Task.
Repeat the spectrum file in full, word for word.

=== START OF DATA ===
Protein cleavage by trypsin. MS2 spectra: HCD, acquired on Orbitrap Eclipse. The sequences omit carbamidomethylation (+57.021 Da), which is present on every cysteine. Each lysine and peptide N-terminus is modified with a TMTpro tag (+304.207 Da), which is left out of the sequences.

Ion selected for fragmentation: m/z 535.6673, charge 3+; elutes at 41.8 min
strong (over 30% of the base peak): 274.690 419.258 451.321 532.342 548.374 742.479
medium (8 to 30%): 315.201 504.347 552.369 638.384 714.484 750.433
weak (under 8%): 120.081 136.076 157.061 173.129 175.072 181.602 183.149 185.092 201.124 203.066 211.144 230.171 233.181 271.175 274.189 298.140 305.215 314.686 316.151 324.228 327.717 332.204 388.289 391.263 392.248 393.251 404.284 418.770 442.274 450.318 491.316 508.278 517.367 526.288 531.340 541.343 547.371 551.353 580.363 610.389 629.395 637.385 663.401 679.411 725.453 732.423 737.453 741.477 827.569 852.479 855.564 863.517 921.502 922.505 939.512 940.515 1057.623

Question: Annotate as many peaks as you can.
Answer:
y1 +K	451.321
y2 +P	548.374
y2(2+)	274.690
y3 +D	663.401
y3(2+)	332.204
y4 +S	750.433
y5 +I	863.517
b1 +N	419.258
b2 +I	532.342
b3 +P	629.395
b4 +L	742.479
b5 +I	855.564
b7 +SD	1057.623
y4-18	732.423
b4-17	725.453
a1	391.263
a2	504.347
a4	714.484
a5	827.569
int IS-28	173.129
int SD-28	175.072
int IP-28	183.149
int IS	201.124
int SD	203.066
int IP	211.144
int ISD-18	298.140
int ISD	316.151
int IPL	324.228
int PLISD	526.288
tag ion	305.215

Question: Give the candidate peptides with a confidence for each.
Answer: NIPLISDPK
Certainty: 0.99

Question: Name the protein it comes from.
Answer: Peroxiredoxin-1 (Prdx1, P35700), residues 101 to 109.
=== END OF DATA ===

Protein cleavage by trypsin. MS2 spectra: HCD, acquired on Orbitrap Eclipse. The sequences omit carbamidomethylation (+57.021 Da), which is present on every cysteine. Each lysine and peptide N-terminus is modified with a TMTpro tag (+304.207 Da), which is left out of the sequences.

Ion selected for fragmentation: m/z 535.6673, charge 3+; elutes at 41.8 min
strong (over 30% of the base peak): 274.690 419.258 451.321 532.342 548.374 742.479
medium (8 to 30%): 315.201 504.347 552.369 638.384 714.484 750.433
weak (under 8%): 120.081 136.076 157.061 173.129 175.072 181.602 183.149 185.092 201.124 203.066 211.144 230.171 233.181 271.175 274.189 298.140 305.215 314.686 316.151 324.228 327.717 332.204 388.289 391.263 392.248 393.251 404.284 418.770 442.274 450.318 491.316 508.278 517.367 526.288 531.340 541.343 547.371 551.353 580.363 610.389 629.395 637.385 663.401 679.411 725.453 732.423 737.453 741.477 827.569 852.479 855.564 863.517 921.502 922.505 939.512 940.515 1057.623

Question: Annotate as many peaks as you can.
Answer:
y1 +K	451.321
y2 +P	548.374
y2(2+)	274.690
y3 +D	663.401
y3(2+)	332.204
y4 +S	750.433
y5 +I	863.517
b1 +N	419.258
b2 +I	532.342
b3 +P	629.395
b4 +L	742.479
b5 +I	855.564
b7 +SD	1057.623
y4-18	732.423
b4-17	725.453
a1	391.263
a2	504.347
a4	714.484
a5	827.569
int IS-28	173.129
int SD-28	175.072
int IP-28	183.149
int IS	201.124
int SD	203.066
int IP	211.144
int ISD-18	298.140
int ISD	316.151
int IPL	324.228
int PLISD	526.288
tag ion	305.215

Question: Give the candidate peptides with a confidence for each.
Answer: NIPLISDPK
Certainty: 0.99

Question: Name the protein it comes from.
Answer: Peroxiredoxin-1 (Prdx1, P35700), residues 101 to 109.